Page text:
Since: Aug 27, 2006
Posted on: February 27, 2012 9:16 am
 

David Stern on relocation, arenas, Hornets sale

So much hate for no reason. The owner of Seattle wanted out, so he got OKC. So what? Hate all you want...but I remembered when this happened that most Seattle fans couldn't wait for the team to be shipped out. Now you want them back because they have the best record in the NBA? Sorry...don't work that way. 

You'd be fortunate that Stern is giving heavy consideration for the Hornets to move to Seattle. All of a sudden, you want OKC back because they are doing well. Nothing but fickle fans and hate. The demise in Seattle was set years before the move...and most of the blame had to do with the fans' lack of support. No different than the former Charlotte Hornets, whom fans deplore the Bobcats to change their team's name back to the Hornets. Never ever going to happen. If you can't support what you got, then move on and don't watch the NBA. I'm sure Stern and the NBA are doing just fine without you.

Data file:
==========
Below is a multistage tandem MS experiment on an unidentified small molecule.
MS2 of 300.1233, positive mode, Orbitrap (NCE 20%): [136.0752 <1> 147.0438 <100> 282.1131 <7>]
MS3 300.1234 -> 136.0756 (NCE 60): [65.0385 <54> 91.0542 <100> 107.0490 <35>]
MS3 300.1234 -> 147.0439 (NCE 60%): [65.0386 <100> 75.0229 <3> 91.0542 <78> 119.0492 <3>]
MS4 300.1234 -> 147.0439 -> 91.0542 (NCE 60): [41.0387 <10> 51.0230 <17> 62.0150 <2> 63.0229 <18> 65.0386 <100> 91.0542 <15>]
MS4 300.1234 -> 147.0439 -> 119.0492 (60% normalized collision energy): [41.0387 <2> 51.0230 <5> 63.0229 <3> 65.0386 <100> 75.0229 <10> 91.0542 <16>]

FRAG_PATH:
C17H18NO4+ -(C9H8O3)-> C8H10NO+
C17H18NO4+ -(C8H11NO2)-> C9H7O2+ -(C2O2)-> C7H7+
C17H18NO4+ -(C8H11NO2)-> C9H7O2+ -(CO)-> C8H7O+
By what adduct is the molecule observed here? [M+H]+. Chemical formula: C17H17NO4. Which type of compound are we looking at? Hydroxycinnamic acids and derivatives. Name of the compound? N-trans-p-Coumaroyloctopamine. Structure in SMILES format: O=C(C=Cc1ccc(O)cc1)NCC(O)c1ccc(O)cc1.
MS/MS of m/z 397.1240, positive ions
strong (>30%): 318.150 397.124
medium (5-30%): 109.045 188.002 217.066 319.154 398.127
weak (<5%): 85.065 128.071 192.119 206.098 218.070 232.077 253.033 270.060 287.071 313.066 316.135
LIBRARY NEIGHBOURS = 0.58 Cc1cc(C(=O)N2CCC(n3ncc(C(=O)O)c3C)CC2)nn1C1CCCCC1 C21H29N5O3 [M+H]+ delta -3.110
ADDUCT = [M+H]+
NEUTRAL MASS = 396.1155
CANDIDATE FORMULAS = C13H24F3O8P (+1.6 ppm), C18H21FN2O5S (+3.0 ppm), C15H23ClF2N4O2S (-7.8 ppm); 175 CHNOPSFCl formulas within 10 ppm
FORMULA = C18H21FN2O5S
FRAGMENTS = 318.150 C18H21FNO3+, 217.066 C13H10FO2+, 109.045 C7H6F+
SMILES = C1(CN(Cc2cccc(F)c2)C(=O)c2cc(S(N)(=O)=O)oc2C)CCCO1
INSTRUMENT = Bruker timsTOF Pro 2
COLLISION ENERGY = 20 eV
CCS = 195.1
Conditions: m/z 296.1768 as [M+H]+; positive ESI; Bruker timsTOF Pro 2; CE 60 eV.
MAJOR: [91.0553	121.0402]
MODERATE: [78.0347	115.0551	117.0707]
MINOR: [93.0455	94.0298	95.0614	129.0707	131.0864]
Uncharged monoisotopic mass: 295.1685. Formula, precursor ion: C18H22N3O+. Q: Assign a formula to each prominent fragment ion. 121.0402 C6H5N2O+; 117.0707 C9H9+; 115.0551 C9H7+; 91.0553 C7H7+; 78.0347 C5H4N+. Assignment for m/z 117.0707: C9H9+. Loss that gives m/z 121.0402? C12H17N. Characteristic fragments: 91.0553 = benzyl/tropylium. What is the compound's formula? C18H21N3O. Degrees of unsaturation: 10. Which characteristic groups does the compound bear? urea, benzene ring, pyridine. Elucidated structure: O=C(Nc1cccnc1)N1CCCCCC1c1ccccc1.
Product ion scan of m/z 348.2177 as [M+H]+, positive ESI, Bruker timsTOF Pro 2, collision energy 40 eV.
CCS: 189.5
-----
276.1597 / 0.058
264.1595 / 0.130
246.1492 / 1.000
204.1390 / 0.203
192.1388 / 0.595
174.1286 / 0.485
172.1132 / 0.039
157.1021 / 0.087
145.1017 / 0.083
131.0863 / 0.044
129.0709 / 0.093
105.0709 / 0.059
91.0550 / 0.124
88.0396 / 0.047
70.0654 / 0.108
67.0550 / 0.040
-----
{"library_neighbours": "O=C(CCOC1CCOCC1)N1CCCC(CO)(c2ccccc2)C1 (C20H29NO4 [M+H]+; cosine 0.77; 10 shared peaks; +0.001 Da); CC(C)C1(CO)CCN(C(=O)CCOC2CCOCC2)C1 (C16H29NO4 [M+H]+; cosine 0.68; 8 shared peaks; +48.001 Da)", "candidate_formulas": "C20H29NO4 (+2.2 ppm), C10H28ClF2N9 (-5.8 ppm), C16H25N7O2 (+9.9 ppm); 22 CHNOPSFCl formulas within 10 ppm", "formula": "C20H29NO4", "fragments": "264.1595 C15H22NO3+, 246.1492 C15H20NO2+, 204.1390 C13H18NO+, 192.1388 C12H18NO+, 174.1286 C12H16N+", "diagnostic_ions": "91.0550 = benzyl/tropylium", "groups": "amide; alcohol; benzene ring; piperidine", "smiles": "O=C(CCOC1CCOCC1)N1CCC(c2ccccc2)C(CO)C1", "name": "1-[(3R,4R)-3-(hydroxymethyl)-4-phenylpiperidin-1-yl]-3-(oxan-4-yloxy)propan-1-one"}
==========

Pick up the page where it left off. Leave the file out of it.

People don't want them back because they have the best record in the NBA, they want them back because they are theirs to begin with. When your new owner dumps off your team's top 2 players, alienates the fanbase, and ultimately relocates the team because they're not making enough $$$...who really should be blamed? The locals or management? 

In the end I would have had a lesser problem with the move if Bennett had made a good faith effort to make the team work in Seattle. He simply didn't and Stern didn't hold him accountable.  



Since: May 1, 2008
Posted on: February 26, 2012 11:14 pm
 

NBA Outlook: Teams, Divisions and Conferences

The NBA needs to reconnect with it's fan base, strengthen the divisions and create regional rivalries within those markets. The fan base is there, but there needs to be a commitment on the part of the owners and players. A unified effort to regain the interest of the fan and capture the energy of the cities and areas the NBA play in.